I actually used to like visiting friends and family in Arizona, but they've swung too far past lunacy and I think I'll pass on it in the future. I can't imagine how a state can discriminate against this woman, yet have a governor who's truly illiterate!

    January 30, 2012 at 4:46 pm | Report abuse |
    • Polopoint

      it's the heat. a dry heat sure, but it's the heat nonetheless.

      January 30, 2012 at 4:52 pm | Report abuse |
    • DenRSM

      "...yet have a governor who's truly illiterate!"
      Didn't you mean literally illiterate? "I do not think that word means what you think it does."

      January 30, 2012 at 5:01 pm | Report abuse |
  14. Bobbie

    Graduated from an American highschool, and CAN'T SPEAK ENGLISH??!! How in the world does that happen?! I can't believe anyone on here finds that acceptable!

    January 30, 2012 at 4:47 pm | Report abuse |
    • vtguy

      The teachers unions thinks it is fair.

      January 30, 2012 at 4:51 pm | Report abuse |
  15. Ivy League White Guy

    El racismo que se percive en Arizona, Alabama y otros estados de la Union Americana es inhumano e intolerable. Los buenos norteamericanos no debemos tolerar estas agresiones en contra de nuestros compatriotas de origen hispano. Salgamos a protestar, votemos y hagamos todo lo posible por oponernos a los radicales que atacan a la poblacion hispana es los EEUU. CNN debe permitir que los hispanos publiquemos nuestros comentarios en espanol. CNN you must allow billingual Americans to write their responses in Spanish. Be fair, CNN.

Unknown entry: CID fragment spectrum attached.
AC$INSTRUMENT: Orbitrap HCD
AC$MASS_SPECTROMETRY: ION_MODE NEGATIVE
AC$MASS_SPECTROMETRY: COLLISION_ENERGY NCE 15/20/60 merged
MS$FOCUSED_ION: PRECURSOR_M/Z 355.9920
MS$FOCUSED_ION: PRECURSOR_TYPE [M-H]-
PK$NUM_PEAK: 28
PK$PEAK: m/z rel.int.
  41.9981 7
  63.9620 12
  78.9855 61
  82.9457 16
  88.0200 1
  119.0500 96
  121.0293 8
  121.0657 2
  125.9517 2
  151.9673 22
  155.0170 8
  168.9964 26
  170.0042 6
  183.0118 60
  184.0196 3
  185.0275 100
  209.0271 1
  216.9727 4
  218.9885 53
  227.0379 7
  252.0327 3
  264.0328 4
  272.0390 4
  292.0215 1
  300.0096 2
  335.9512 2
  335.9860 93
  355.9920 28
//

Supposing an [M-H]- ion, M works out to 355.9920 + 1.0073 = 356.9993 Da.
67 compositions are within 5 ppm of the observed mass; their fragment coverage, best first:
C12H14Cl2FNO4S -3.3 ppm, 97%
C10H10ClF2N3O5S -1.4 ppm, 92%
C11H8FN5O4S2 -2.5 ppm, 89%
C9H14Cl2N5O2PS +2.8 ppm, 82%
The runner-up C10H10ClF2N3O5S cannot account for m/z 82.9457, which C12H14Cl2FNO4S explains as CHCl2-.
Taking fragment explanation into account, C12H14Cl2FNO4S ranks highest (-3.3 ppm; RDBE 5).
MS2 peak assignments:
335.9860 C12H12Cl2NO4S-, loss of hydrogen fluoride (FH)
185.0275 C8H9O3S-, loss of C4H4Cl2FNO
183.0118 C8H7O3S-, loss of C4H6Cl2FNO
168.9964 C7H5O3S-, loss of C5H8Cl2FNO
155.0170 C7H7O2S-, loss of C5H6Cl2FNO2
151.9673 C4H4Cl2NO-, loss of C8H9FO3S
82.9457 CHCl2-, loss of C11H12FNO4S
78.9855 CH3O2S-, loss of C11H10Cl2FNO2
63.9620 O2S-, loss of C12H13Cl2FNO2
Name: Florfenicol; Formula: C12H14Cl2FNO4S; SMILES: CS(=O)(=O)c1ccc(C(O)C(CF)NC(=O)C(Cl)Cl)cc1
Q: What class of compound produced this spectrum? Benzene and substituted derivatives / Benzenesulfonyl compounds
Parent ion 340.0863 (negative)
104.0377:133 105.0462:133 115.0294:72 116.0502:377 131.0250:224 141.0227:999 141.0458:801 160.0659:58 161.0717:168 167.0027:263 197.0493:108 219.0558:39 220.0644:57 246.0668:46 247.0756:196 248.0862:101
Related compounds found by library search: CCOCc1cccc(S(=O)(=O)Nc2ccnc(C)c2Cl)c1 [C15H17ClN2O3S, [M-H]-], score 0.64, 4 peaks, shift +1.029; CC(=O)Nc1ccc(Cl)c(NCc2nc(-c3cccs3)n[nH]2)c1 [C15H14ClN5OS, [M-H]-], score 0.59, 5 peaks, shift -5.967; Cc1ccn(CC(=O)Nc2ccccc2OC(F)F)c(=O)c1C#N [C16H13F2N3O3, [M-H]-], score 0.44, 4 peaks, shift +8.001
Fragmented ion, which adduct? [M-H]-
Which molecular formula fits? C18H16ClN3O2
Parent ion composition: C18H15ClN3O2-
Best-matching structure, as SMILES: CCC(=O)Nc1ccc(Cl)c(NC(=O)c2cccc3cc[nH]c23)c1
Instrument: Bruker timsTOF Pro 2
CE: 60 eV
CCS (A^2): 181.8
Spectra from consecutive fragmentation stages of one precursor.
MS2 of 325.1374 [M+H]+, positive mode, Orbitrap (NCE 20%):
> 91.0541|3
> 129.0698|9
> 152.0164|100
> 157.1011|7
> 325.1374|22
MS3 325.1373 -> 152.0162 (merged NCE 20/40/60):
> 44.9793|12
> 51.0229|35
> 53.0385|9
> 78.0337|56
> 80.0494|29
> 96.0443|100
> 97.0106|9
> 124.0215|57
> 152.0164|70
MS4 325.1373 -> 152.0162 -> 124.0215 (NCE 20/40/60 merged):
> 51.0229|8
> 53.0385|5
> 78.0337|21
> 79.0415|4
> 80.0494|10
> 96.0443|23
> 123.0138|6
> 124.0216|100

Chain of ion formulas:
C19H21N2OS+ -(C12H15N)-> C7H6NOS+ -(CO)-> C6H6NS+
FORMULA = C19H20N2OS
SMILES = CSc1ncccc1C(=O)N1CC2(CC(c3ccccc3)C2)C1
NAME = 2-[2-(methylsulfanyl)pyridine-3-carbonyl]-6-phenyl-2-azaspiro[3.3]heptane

January 30, 2012 at 4:47 pm | Report abuse |
    • Marie

      El Go Awayo

      January 30, 2012 at 4:59 pm | Report abuse |
    • DenRSM

      GREAT point!!! Not what you said, but how you said it. I am going to assume that your post was meaningful and well thought out. The problem is that it isn't conveyed to most of the readers of this blog. Therefore you were unable to participate in any meaningful way in the debate. Your inability (I know – choice) to participate due to the language barrier is – to me – 100% of the point. Please DO immigrate to this country! Learn the language we speak here and share your views and life experience with us. Just don't come here and tell us that we have to accommodate you. Come join US.

      January 30, 2012 at 5:07 pm | Report abuse |
    • Ivy League White Guy

      DenRSM – You assume too much and miss the point. I have the upper hand because I can understand both languages and make whatever point I want to, in favor or against the argument, and have both sides understand me. That is the whole point. Don't dumb down American because some like you are not willing to meet the other side halfway. Let Hispanics learn English, and you learn Spanish. Be fair, why should they (we, because I am with them) accommodate for you? Enough of the white, English Only dominance. We have had enough of your arrogance and bigotry.